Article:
Perhaps the most obvious function of dress is to provide warmth and protection.
Many scholars believe, however, that the first crude garments and ornaments worn by humans were designed not for utilitarian but for religious or ritual purposes. Other basic functions of dress include identifying the wearer and making the wearer appear more attractive.
Although it is clear why such uses of dress developed and remain significant, it can often be difficult to determine how they are achieved. Some garments thought of as beautiful offer no protection whatsoever and may in fact even injure the wearer. Items that definitely identify one wearer can lose their meaning in another time and place.
There are no simple answers to such questions, of course, and any one reason is influenced by a multitude of others, but certainly one of the most prevalent theories is that fashion evolved in conjunction with capitalism and the development of modern socioeconomic classes. Thus, in relatively static societies with limited movement between classes, as in many parts of Asia until modern times or in Europe before the Middle Ages, styles did not undergo a pattern of change. In contrast, when lower classes have the ability to copy upper classes, the upper classes quickly instigate fashion changes that demonstrate their authority and high position. During the 20th century, for example, improved communication and manufacturing technology enabled new styles to trickle down from the elite to the masses at ever faster speeds, with the result that fashion change accelerated.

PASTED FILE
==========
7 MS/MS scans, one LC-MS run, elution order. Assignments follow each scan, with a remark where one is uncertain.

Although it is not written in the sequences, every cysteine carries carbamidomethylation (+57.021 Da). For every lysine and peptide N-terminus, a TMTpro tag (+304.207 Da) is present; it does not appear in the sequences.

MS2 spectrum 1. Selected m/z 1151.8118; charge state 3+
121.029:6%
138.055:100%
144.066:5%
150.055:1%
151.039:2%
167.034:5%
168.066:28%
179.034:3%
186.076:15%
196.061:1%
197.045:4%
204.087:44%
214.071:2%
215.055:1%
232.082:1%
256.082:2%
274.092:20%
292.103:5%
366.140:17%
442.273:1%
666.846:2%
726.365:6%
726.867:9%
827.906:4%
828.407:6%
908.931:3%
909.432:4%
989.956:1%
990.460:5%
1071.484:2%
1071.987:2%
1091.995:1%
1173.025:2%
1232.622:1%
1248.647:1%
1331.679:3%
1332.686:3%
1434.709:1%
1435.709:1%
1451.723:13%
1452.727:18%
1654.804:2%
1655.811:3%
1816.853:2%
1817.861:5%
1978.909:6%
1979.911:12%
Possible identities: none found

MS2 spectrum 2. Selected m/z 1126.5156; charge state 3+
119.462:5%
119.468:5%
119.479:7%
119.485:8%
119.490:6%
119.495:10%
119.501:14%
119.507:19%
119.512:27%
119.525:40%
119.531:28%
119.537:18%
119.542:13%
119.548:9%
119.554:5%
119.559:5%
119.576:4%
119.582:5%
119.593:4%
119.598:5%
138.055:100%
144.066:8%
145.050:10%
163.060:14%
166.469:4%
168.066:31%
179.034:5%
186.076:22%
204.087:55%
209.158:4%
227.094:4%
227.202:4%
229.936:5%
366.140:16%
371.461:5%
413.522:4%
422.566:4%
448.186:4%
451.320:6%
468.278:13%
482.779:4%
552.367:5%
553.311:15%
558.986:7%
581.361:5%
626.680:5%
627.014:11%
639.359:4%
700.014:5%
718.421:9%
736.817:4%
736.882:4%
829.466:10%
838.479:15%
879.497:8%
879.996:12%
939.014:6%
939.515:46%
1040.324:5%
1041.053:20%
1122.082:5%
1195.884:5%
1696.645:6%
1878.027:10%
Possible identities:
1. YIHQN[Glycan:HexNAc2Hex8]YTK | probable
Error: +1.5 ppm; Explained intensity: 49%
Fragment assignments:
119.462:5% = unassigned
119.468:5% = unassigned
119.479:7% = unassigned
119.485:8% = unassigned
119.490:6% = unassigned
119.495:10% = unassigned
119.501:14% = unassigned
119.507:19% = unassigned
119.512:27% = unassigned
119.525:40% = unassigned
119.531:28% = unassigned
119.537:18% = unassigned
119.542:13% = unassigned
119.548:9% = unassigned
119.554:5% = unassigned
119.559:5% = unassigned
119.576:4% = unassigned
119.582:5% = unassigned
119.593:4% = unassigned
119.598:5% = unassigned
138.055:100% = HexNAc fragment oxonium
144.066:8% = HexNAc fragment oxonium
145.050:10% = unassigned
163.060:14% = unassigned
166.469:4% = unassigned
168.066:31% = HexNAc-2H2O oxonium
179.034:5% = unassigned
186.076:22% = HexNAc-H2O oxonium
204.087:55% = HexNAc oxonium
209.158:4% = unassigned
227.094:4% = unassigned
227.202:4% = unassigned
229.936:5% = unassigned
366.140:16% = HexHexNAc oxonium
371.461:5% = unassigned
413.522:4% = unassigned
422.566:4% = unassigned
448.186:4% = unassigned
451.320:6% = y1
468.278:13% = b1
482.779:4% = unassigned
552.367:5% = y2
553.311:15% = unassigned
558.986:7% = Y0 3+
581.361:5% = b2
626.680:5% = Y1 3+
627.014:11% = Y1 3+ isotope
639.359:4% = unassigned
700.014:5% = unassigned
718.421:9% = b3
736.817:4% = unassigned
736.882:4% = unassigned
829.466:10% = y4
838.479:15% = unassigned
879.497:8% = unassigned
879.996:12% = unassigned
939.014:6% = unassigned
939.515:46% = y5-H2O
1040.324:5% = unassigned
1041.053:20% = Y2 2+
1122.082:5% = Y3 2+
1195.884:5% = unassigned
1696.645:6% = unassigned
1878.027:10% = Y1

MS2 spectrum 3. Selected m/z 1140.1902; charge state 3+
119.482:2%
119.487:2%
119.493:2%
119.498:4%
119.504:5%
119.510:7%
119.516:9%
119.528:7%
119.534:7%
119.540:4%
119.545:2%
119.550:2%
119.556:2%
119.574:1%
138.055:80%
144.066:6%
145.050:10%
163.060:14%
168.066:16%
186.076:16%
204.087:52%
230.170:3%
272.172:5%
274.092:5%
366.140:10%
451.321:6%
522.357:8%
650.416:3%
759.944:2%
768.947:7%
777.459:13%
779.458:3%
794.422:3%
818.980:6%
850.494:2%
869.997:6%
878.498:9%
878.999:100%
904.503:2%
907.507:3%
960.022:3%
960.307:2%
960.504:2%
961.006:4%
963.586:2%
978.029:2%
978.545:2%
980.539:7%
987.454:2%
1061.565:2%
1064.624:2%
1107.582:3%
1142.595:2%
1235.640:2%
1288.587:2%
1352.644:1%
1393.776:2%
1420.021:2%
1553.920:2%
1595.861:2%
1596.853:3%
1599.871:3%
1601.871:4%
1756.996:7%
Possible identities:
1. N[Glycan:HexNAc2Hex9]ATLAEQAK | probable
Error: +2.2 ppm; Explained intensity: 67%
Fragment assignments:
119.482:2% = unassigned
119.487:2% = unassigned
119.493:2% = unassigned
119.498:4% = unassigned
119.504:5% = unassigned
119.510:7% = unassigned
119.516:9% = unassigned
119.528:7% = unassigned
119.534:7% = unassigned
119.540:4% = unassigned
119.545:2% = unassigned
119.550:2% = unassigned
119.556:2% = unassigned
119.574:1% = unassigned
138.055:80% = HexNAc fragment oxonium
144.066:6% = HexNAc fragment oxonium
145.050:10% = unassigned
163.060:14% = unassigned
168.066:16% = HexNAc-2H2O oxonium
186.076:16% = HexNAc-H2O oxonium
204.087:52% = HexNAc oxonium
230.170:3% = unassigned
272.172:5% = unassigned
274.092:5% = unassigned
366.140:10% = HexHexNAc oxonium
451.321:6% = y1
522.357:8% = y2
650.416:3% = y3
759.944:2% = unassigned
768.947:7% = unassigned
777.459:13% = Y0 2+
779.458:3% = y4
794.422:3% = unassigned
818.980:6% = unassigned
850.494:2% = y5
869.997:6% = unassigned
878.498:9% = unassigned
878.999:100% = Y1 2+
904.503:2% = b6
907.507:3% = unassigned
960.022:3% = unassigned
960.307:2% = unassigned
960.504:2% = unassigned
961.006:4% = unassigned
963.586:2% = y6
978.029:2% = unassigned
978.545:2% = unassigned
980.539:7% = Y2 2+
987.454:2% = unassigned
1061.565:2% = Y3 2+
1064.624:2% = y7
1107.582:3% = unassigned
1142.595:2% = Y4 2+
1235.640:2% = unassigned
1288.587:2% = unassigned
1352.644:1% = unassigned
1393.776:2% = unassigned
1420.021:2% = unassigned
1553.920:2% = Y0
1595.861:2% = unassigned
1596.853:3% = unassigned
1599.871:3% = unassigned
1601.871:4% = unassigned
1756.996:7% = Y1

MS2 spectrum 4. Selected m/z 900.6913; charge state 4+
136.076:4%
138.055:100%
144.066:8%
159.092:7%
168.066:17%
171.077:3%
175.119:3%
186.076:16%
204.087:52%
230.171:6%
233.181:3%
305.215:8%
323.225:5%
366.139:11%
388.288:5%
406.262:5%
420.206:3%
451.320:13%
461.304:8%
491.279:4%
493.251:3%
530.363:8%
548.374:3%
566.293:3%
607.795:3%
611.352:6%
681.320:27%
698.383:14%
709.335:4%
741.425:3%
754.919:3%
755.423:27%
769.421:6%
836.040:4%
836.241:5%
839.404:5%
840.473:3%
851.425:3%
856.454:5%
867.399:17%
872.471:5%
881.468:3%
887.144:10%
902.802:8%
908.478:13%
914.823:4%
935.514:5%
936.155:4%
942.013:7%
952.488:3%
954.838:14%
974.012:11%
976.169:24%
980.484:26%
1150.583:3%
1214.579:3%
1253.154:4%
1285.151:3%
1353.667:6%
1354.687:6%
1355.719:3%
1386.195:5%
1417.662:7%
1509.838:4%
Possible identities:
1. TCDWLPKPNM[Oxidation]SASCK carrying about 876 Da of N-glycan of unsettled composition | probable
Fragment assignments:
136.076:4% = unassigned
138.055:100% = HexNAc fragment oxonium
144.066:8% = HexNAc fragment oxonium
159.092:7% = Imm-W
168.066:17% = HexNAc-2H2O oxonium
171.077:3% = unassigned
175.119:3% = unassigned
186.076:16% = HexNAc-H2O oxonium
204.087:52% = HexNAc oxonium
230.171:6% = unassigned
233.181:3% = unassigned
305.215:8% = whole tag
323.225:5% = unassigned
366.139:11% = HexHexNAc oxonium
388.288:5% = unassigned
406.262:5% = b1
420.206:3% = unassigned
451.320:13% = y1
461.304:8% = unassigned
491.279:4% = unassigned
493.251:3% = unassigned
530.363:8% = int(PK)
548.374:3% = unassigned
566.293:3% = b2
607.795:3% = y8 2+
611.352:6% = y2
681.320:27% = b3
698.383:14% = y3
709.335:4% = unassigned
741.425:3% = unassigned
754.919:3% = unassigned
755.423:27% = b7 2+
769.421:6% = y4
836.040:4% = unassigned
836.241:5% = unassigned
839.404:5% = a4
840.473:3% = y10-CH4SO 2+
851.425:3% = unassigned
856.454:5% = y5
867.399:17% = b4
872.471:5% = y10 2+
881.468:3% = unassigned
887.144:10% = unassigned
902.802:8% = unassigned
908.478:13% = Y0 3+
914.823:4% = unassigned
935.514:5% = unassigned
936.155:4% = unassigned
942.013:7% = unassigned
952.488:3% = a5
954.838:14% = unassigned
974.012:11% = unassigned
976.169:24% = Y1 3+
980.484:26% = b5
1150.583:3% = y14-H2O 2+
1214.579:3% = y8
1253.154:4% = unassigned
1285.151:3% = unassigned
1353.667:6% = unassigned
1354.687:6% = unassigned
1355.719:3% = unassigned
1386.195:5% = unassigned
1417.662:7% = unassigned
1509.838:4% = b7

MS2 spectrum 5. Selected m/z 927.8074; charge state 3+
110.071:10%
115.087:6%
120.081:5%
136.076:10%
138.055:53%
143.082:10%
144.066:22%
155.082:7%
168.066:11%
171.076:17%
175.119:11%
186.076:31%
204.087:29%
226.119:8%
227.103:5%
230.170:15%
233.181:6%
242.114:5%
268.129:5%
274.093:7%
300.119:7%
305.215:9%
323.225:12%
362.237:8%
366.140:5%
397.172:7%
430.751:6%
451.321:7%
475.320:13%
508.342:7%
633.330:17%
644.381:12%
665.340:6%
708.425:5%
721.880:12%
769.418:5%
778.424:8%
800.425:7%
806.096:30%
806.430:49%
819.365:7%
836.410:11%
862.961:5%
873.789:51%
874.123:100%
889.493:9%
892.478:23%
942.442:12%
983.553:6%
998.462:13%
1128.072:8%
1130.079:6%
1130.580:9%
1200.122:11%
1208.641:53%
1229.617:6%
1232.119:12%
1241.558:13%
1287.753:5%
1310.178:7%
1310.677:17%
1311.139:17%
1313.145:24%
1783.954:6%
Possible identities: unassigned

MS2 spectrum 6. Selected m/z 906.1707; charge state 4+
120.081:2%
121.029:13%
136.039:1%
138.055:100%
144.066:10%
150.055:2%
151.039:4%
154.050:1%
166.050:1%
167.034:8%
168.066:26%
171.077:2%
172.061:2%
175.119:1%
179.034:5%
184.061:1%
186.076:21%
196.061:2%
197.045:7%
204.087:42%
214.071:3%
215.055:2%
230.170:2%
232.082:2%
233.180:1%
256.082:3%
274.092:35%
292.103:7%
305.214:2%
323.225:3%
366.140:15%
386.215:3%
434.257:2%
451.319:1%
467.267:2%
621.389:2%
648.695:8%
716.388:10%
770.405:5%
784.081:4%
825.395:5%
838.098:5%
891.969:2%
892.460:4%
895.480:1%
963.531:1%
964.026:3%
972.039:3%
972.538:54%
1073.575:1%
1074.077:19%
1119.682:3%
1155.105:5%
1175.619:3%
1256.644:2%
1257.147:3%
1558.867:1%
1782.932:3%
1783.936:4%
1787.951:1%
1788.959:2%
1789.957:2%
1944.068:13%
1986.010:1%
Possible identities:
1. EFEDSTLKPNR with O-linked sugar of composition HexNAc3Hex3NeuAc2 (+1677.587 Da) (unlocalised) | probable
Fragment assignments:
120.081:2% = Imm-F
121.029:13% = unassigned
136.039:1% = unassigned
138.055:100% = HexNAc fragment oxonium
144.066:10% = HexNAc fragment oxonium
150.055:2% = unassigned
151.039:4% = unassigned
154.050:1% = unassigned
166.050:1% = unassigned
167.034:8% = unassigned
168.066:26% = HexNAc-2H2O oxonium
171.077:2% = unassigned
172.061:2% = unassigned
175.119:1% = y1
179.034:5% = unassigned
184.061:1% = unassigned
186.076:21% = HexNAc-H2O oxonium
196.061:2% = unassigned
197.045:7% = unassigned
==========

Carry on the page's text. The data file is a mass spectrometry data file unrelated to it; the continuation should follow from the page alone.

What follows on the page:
Furthermore, the idea that fashion is a reflection of wealth and prestige can be used to explain the popularity of many styles throughout costume history. For example, royal courts have been a major source of fashion in the West, where clothes that are difficult to obtain and expensive to maintain have frequently been at the forefront of fashion. Ruffs, for example, required servants to reset them with hot irons and starch every day and so were not generally worn by ordinary folk. As such garments become easier to buy and care for, they lose their exclusivity and hence much of their appeal. For the same reason, when fabrics or materials are rare or costly, styles that require them in excessive, extravagant amounts become particularly fashionable—as can be seen in the 16th-century vogue for slashing outer garments to reveal a second layer of luxurious fabric underneath.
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